As previously mentioned, until June 22, 2022, all lawsuits were filed at the Court of Rome (“Tribunale Civile di Roma”). As a matter of fact, the precedent to claim Italian citizenship retroactively was set in 2009 when the Court of Rome stipulated that the principle of gender equality outlined in the Italian constitution should be applied retroactively. Therefore, the Court affirmed that female ancestors could pass their citizenship on to their children provided that they did not voluntarily naturalize before their child’s birth.

As of June 22, 2022 it is necessary to file 1948 cases in the courts in the regional county seats that cover the jurisdiction of the applicant’s Italian ancestor’s municipality of birth.

What are the reasons behind the reform?

Arguably, one of the reasons behind the new law is to improve the efficiency of Italy’s judicial system by lightening the workload of the Court of Rome where all 1948 cases have been filed to present. In other words, the aim is to reduce overall processing times for lawsuits which, in turn, should result in quicker hearing listings. Nevertheless, as the courts in the regional county seats in Italy have different processing times and jurisprudences, it is hard to determine the actual processing time for each application as this will also be dependent on the applicant’s specific citizenship case.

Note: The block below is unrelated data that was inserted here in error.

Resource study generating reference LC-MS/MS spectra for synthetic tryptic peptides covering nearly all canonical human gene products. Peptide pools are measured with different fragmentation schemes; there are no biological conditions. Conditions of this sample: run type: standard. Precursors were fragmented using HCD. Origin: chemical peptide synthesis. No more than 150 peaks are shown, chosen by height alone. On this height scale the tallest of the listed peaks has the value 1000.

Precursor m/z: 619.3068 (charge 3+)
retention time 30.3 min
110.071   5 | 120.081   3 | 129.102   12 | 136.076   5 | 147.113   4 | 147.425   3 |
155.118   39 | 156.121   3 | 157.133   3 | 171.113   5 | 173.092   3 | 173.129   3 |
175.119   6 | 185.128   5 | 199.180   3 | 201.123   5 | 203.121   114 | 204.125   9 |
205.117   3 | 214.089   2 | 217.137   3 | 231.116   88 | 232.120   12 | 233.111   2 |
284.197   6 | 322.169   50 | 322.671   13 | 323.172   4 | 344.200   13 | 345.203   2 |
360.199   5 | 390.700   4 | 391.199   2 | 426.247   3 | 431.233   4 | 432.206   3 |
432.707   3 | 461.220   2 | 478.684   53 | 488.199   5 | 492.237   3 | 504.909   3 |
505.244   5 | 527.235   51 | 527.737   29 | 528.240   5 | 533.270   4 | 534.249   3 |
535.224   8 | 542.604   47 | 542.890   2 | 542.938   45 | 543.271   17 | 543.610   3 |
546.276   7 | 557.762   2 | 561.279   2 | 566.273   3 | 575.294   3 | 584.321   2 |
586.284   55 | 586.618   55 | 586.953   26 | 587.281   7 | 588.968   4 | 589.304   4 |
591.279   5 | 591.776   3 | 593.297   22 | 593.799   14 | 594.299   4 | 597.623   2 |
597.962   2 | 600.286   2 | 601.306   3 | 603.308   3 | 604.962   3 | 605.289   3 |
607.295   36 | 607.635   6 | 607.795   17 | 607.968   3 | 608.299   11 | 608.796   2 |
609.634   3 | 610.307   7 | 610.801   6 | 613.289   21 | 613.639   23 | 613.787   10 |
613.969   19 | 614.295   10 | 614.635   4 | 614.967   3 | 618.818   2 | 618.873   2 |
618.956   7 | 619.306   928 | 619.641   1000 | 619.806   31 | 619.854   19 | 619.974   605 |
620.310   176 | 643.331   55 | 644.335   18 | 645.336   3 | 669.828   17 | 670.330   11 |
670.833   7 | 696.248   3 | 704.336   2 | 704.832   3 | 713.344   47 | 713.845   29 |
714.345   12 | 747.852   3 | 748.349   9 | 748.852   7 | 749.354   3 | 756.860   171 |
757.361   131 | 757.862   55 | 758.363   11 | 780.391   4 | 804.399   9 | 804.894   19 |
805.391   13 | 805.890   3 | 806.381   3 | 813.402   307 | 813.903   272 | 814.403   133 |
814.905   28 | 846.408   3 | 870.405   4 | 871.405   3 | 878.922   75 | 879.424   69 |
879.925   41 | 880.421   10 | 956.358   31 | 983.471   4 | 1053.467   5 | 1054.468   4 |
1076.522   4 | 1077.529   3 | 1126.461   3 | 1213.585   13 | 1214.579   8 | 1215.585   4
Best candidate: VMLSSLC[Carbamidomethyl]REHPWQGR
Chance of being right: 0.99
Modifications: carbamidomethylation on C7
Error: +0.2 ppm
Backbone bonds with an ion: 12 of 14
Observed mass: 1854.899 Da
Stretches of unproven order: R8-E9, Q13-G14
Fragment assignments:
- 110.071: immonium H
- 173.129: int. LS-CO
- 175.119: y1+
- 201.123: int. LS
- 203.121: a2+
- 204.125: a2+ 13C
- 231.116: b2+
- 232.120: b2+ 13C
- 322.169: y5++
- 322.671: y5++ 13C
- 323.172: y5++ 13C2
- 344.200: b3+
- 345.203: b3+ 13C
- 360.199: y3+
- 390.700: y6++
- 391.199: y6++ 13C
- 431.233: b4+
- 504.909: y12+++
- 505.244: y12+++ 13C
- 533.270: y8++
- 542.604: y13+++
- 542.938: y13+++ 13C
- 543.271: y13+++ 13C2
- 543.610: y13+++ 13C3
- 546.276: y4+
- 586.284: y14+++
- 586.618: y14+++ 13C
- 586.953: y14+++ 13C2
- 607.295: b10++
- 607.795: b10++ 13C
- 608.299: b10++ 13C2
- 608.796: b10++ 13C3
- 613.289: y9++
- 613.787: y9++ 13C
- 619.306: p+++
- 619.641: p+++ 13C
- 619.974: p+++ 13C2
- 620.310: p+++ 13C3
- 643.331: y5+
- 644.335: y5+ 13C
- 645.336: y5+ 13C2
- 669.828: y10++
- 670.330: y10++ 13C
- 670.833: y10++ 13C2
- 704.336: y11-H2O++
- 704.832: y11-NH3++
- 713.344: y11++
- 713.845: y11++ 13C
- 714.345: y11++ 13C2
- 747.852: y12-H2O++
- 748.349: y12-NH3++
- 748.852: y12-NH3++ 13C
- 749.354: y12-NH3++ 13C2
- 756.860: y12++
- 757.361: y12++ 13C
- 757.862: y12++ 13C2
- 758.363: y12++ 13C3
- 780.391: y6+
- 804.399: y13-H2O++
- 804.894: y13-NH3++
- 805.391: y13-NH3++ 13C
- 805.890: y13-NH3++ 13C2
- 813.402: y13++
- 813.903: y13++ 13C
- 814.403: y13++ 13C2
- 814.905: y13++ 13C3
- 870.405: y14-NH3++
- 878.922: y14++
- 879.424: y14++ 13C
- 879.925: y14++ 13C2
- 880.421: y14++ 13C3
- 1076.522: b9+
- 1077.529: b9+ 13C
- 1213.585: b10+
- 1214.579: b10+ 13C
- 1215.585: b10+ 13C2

Are there any potential implications on the success rates of a lawsuit?

It is fair to argue that the success rate of a 1948 case will most likely remain unvaried; this is due to the fact that courts in Italy tend to grant citizenship in any lawsuit filed after the precedent was established in 2009 in the Court of Rome. Nevertheless, as previously stated, every case is unique, and each court in Italy has the power to determine whether an applicant meets the requirements to apply for dual citizenship.

What happens after a lawsuit has been filed?

Once a lawsuit has been filed, a judge will be assigned to your case and he/she will schedule the first hearing. The waiting time varies depending on the judge’s availability, but it is generally between three and nine months. During the first hearing the judge will examine your vital records and check that all the documents are in the correct format. If your application is complete the judge will decide whether to grant or deny your claim to citizenship on the same day the hearing is held, or within a few weeks from that day.

If the case is won, you will need to wait 60 days for the judge’s decision to become final. When that period of time has elapsed the attorney representing you will receive the final judgment, which will then need to be registered at the Italian municipality where your ancestor was born together with your vital records (birth and marriage certificates). Once the municipality has registered these documents you will be registered with the A.I.R.E. (Registry of Italian Citizens Residing Abroad) and you will be able to apply for a passport at the Italian consulate that covers the jurisdiction where you reside. Click here for more information about the steps you should take when you citizenship application is approved.

In conclusion, if you are interested in filing a lawsuit to obtain Italian citizenship by descent retroactively, and you would like learn more about the topic, do not hesitate to contact us at info@italiancitizenshipassistance.com. We will be happy to help you.